Here again the formation of republics along the line of the new political philosophies followed quickly after the emergence of the philosophies: from the early 20th century on communist type of republics were set up (communist monarchies were at least by name excluded), many of them standing for about a century - but in increasing tension with the states that were more direct heirs of the ideas of the Enlightenment.
Following decolonialization in the second half of 20th century, the political dimension of the Islam knew a new impulse, leading to several Islamic republics. As far as "Enlightenment" and "communist" principles were sometimes up to a limited level incorporated in these republics, such principles were always subject to principles laid down in the Qur'an. While, however, there is no apparent reason why sharia and related concepts of Islamic political thought should emerge in a republican form of government, the strife for Islamic republics is generally not qualified as a form of "republicanism".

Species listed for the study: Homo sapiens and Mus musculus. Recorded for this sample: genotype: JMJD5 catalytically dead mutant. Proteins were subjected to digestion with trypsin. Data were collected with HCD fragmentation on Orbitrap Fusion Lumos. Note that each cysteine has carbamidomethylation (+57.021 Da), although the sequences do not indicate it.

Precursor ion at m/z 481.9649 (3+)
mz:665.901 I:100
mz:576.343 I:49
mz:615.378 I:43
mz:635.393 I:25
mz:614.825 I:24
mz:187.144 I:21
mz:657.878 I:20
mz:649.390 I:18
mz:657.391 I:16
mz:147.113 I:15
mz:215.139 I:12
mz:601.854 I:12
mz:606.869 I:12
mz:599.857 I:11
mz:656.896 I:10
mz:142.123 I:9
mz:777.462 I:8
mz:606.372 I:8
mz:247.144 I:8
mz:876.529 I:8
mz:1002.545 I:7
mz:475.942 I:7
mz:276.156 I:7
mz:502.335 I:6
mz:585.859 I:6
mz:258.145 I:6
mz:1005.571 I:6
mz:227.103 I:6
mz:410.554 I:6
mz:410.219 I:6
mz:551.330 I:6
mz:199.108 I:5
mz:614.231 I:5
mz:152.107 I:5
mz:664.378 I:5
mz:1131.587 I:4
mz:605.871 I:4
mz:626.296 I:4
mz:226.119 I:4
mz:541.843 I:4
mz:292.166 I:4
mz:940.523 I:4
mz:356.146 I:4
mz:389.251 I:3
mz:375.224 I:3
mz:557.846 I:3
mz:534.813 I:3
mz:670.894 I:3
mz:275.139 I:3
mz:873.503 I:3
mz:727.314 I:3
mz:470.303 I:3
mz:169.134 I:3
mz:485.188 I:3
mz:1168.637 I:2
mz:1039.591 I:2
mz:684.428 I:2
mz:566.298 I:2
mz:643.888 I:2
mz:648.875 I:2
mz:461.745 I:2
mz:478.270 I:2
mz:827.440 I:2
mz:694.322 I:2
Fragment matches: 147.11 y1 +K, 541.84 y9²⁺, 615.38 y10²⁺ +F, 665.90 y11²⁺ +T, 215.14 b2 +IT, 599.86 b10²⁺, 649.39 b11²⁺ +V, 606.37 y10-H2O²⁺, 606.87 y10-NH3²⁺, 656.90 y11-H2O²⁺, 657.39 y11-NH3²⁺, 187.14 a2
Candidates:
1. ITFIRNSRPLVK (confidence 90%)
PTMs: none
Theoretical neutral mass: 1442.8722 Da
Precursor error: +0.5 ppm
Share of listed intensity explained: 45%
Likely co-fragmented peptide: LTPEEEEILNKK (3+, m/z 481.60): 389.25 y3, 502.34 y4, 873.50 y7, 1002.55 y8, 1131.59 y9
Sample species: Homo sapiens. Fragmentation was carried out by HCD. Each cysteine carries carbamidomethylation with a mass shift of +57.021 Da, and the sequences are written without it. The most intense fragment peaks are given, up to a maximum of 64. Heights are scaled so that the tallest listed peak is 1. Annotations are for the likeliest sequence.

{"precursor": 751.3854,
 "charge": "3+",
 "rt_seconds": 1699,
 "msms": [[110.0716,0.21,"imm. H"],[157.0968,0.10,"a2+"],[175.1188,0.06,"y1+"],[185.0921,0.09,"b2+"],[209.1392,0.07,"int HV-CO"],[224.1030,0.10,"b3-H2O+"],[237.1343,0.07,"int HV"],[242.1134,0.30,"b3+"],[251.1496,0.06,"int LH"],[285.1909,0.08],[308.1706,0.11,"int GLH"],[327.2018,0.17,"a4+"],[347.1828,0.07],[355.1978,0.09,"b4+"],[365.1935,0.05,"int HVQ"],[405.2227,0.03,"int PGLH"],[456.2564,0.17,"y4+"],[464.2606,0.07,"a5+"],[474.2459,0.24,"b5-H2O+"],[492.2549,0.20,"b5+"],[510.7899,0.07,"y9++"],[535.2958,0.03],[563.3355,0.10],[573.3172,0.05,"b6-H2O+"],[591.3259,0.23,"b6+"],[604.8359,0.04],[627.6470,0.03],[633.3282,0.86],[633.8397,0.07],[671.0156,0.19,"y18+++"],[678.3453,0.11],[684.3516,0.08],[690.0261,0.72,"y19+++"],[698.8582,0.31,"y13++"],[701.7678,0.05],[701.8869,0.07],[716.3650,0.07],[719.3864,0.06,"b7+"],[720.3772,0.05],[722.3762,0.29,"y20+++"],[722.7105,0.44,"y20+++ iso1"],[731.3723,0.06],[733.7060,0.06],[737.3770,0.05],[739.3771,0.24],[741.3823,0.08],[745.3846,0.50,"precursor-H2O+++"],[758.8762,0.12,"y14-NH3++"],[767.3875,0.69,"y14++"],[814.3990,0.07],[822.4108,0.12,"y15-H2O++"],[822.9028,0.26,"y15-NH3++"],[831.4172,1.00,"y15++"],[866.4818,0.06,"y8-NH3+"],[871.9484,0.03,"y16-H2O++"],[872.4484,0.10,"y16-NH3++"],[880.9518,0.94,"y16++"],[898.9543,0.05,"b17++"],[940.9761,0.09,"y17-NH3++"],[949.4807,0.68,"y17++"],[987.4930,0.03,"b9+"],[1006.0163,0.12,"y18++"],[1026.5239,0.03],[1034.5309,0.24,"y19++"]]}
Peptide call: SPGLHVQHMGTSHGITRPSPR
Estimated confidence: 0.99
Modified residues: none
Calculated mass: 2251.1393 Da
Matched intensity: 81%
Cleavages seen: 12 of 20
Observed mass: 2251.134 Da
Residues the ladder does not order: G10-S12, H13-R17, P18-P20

The ancient concept of res publica, when applied to politics, had always implied that citizens on one level or another took part in governing the state: at least citizens were not indifferent to decisions taken by those in charge, and could engage in political debate. A line of thought followed often by historians is that citizens, under normal circumstances, would only become politically active if they had spare time above and beyond the daily effort for mere survival. In other words, enough of a wealthy middle class (that did not get its political influence from a monarch as nobility did) is often seen as one of the preconditions to establish a republican form of government. In this reasoning neither the cities of the Hanseatic League, nor late 19th century Catalonia, nor the Netherlands during their Golden Age emerging in the form of a republic comes as a surprise, all of them at the top of their wealth through commerce and societies with an influential and rich middle class.